Council TV: Edinburgh politicians webcasting from city chamber

Full council meetings will be beamed over the internet for the next year.

Lord Provost

There will be no hiding from the public’s eye for Edinburgh councillors as video cameras are introduced to the City Chambers today.

Officials say they hope introduction of live streaming of full council meetings will help “engage with Edinburgh residents” by making the democratic process more transparent.

The move could also help constituents hold elected representatives to account and ensure they are doing their job rather than completing a sudoku puzzle, as Cllr Eric Barry was in March last year.

Full council meetings will be filmed, streamed live and archived for one year at a cost of £30,000, making use of services and equipment from the company Public-i - who currently facilitate a similar service for the Moray as well as the Highlands and Islands councils.

At the end of the year, council staff will gauge how successful the trial has been by calculating how many people watched the streams, and what they watched and for how long.

The Lord Provost, Donald Wilson said: “I see it as an extension of democracy and citizen participation.

"There are a variety of different means of doing that - this is simply one. It's something we can do fairly easily and very cheaply and therefore it gives people that extra option."

He added: "I think it will change the behaviour and actions of the councillors and indeed we have some evidence of that because although we weren't transmitting live, it was recorded at the last council meeting and contributions were very short.

"I think it will focus minds and people will pay particular attention to following the rules of the full council and also making sure they are very clear and concise in what they are saying."

You can hear what he said in full to STV Edinburgh's Clare Carswell in this audio interview.

However, there were mixed views from the people of Edinburgh, many of whom congratulated the council for making themselves more accountable but admitted they would be unlikely to watch.

Heather Edie, 34, thought that the concept was a waste of money and could be better spent, while Gavin Flemming, 49, thought that local government was not worthy of the coverage.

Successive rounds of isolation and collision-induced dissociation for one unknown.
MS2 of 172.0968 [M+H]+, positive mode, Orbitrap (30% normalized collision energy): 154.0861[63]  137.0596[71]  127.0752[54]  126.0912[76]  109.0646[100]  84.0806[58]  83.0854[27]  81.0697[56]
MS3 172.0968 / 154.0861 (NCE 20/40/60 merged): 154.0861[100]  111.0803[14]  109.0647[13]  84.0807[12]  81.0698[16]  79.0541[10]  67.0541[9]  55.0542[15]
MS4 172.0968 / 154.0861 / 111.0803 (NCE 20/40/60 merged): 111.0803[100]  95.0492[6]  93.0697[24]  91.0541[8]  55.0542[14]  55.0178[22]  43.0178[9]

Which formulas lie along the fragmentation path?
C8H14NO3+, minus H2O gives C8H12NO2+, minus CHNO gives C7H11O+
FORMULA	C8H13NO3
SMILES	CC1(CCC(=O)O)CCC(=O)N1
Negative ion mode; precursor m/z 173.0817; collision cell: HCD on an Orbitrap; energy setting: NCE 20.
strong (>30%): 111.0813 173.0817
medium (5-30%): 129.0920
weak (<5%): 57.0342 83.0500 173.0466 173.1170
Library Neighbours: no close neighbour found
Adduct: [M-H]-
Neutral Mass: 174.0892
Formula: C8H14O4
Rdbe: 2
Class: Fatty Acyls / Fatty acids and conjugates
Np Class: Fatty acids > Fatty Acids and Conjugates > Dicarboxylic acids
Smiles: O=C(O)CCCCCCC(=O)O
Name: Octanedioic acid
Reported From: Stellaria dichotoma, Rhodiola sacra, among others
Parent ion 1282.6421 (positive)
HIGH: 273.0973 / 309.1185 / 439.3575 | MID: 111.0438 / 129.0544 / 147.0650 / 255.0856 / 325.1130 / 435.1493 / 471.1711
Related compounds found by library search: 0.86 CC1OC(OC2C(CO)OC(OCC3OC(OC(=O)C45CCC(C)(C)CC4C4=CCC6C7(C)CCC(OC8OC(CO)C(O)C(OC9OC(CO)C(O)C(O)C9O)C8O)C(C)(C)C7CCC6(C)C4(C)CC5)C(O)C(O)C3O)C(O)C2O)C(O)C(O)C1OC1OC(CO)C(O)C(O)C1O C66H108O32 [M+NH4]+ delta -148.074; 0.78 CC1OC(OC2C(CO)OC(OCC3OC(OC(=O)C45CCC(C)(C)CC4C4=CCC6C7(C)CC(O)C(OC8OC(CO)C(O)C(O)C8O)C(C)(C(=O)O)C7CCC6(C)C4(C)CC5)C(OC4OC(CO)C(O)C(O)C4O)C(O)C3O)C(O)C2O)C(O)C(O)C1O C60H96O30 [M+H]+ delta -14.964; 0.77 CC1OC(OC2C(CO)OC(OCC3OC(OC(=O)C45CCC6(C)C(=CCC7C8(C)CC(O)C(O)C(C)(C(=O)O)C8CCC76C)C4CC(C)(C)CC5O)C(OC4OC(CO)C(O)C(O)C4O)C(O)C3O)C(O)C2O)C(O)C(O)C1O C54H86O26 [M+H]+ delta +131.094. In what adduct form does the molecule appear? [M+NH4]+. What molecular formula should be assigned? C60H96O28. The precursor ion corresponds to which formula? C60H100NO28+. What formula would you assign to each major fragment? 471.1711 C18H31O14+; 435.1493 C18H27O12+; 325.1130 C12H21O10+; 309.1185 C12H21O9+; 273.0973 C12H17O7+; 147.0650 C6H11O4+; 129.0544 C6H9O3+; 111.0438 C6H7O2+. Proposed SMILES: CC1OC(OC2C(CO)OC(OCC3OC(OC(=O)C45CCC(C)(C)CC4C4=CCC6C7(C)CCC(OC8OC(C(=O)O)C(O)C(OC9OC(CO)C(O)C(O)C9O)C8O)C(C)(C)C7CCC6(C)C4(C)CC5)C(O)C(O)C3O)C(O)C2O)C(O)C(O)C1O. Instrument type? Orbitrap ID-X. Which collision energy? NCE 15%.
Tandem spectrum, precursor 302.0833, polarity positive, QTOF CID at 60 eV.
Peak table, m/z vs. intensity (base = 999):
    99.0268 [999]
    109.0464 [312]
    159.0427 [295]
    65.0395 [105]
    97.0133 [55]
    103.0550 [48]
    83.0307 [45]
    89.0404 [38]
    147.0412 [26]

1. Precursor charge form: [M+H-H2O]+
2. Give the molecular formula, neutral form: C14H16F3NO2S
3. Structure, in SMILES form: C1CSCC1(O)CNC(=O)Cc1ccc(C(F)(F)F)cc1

The motion to introduce cameras at the City Chambers was tabled by then councillor Alison Johnston, who is now an MSP. She stressed why she believes this is a positive move for the council.

She said: “I think it’s vitally important that local people can see how effectively their councillor is representing their views in the council chamber.

"At the moment voters have no way of knowing if their councillor spoke for or against a particular proposal, or indeed, if they spoke at all. All that’s recorded at present are the decisions, with no details of the debate that preceded that decision.”

“I fully support transparent and open government at local and national level. If it’s important at national level it’s important at local level too. After all, councils make a range of very important decisions that impact on everyday life.

"They can close schools, cut budgets and decide who will provide personal care.

“Greens are determined to end the ‘we know best culture’ and want to open up the council. Webcasting is a modest step in that direction.”

Mr Navraj Singh, Ghaleigh lecturer in Public Law at the University of Edinburgh offered words of caution to the local authority ahead of the first webcast.

He said: “A key element to democracy is for elected representatives to be held accountable by the members of the public so having methods to do that is a positive thing.

"The question about these webcasts is, will they capture the right things?

"A lot of what gets done in in committees. Most of the most important work tends to get done in committee meetings so if they only show the plenary meetings I would wonder if it was worth it.

"The second issue is how to organise the material and archive it in a useful format? It has to be accessible and meaningful to members of the public. They would also have to integrate the paperwork with the meeting and to put that up at the same time is essential.

"Otherwise it would be a bit of babble, it has to be put in context with the agenda and previous minutes or it runs the risk of becoming window dressing."

He also stressed that "democracy is expensive", and if the council want to introduce webcasting successfully they will have to invest the finances and human resources to constantly update the online information.

This is the latest sign of the City of Edinburgh Council embracing technology.

It announced in May that councillors will be given iPads at a cost of £18,000 in a bid to save money and paper.

Two years ago there was some resistance to the council’s use of technology when Cllr Joanna Mowat spoke out against the use of Twitter. It’s an argument that she later reneged on as she sent her first tweet from @jomowat three months later.

If you would like to follow or join the debate on Twitter then use #edinwebcast.

More information about the council's webcasting can be found online and the live streams and archive footage will be held at www.edinburgh.public-i.tv/core/ online.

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